The difference between subordinating conjunctions and conjunctive adverbs is that subordinating conjunctions begin dependent clauses and conjunctive adverbs begin independent ones.

When you remember that, it is not very difficult to use them correctly. However, it can be easy to forget this because there are many of each type. As such, it is quite common for people to confuse subordinating conjunctions and conjunctive adverbs like this:

  • The pupils were unhappy about the new rules. Although, the teacher did not listen to their complaints.

The problem here is that we have mixed up “Although” and “However.” These words have quite similar meanings but they are used very differently. The sentence should have read:

  • The pupils were unhappy about the new rules. However, the teacher did not listen to their complaints.

To use “Although,” we would need to figure out which of these clauses could realistically become a dependent clause. Either of them could technically be dependent, but it is more likely that we could do it with the first clause:

  • Although the pupils were unhappy about the new rules, the teacher did not listen to their complaints.

This is grammatically correct and logical.

It is also quite common that people use these words in basically the correct way, but then confuse some aspect of the punctuation. To re-use the above example, people often put a comma after “Although” by mistaking it for a conjunctive adverb:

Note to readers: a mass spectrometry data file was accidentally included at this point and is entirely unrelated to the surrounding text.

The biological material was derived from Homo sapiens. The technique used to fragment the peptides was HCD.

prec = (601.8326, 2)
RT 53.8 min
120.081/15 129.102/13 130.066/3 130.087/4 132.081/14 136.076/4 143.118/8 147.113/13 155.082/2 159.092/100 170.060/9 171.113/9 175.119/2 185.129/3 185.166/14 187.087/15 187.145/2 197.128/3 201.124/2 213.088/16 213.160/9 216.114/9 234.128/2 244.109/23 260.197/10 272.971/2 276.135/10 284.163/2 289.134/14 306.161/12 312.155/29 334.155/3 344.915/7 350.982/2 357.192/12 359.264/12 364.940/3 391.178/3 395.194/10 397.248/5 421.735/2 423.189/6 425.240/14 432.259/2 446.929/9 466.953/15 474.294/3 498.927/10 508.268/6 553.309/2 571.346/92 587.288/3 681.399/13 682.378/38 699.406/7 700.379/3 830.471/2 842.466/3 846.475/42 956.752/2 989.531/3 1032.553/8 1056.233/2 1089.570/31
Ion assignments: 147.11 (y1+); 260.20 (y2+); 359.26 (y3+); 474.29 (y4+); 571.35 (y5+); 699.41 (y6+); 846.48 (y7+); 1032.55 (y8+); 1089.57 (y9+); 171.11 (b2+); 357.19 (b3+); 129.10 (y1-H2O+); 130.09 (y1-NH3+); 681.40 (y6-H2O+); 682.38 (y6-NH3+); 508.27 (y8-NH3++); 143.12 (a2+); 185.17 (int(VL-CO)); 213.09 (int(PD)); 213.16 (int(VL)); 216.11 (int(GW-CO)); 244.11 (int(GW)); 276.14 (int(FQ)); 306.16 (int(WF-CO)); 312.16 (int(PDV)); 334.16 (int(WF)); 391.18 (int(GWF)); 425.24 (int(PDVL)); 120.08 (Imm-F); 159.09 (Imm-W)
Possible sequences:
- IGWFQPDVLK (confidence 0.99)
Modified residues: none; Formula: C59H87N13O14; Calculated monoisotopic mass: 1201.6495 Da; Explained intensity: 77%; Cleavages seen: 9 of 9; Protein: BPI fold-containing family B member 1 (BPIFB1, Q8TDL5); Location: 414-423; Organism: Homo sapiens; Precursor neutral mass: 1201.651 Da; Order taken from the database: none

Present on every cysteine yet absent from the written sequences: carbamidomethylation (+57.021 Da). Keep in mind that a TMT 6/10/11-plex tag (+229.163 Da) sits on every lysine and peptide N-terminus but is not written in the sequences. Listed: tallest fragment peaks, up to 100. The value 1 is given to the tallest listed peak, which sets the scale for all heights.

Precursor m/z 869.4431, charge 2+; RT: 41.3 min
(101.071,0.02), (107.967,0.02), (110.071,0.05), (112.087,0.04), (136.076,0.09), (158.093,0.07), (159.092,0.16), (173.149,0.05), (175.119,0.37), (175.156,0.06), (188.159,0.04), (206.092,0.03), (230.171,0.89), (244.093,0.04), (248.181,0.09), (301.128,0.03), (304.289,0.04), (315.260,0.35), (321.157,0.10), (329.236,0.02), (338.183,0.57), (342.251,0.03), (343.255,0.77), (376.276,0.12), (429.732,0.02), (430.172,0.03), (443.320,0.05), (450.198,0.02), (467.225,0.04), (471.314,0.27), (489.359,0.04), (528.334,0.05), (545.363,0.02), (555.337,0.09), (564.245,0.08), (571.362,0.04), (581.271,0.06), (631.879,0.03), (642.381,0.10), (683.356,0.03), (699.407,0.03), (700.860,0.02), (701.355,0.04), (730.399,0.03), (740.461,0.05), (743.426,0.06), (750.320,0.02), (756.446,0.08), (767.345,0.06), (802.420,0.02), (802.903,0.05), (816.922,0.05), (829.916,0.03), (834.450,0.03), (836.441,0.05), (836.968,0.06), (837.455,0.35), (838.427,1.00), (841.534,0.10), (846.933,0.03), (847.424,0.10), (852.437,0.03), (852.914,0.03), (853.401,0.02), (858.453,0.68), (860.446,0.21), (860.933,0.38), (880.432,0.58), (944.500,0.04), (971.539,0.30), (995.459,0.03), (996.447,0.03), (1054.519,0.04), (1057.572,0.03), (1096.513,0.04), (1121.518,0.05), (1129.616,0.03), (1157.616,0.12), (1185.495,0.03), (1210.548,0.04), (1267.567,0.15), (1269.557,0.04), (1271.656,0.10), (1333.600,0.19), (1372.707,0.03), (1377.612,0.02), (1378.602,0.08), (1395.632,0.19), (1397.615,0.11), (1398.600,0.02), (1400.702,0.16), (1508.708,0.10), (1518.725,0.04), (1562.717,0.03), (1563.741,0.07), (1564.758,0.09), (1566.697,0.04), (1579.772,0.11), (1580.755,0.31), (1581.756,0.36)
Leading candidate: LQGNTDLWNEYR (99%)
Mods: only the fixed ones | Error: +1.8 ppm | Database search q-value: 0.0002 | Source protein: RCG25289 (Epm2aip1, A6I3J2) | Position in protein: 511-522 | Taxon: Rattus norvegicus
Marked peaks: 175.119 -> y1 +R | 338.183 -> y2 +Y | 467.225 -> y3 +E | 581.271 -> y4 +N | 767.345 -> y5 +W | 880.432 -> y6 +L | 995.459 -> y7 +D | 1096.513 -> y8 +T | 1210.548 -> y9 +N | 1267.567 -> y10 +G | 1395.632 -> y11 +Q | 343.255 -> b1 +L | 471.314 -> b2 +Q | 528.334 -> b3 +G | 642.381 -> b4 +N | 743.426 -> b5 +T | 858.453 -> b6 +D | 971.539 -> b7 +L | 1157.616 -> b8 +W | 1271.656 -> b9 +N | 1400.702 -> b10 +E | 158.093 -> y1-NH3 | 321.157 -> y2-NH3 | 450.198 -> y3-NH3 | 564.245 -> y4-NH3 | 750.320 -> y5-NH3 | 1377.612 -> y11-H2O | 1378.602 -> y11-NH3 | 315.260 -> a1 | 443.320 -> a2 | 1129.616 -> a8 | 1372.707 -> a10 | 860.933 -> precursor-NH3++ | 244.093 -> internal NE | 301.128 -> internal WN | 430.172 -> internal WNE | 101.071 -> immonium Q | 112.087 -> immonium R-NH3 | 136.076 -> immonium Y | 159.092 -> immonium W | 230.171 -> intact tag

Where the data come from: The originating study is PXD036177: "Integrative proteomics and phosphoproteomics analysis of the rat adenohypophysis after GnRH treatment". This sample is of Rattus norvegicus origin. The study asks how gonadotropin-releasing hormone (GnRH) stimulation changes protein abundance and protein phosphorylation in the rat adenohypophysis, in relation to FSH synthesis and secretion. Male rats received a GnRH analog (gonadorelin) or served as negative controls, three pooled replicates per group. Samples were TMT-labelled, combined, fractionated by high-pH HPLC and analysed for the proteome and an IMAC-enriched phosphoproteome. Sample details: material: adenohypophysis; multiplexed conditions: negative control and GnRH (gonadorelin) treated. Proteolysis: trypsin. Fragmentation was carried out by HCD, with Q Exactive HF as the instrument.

• Although, the pupils were unhappy about the new rules, the teacher did not listen to their complaints.

This is simply not correct and we need to remember that “Although” is a subordinating conjunction and thus should not be followed by a comma.

Conclusion

Subordinating conjunctions and conjunctive adverbs may have similar meanings but they are different parts of speech and thus they are used differently in sentences. Whilst they cause a lot of confusion for IELTS candidates, the rules for their use are actually quite simple. Mainly, you should remember this one rule:

Subordinating conjunctions begin dependent clauses and conjunctive adverbs begin independent clauses.

Once you can remember that, it will become much easier to get the rest correct and thereby increase your score for Coherence and Cohesion and Grammatical Range and Accuracy.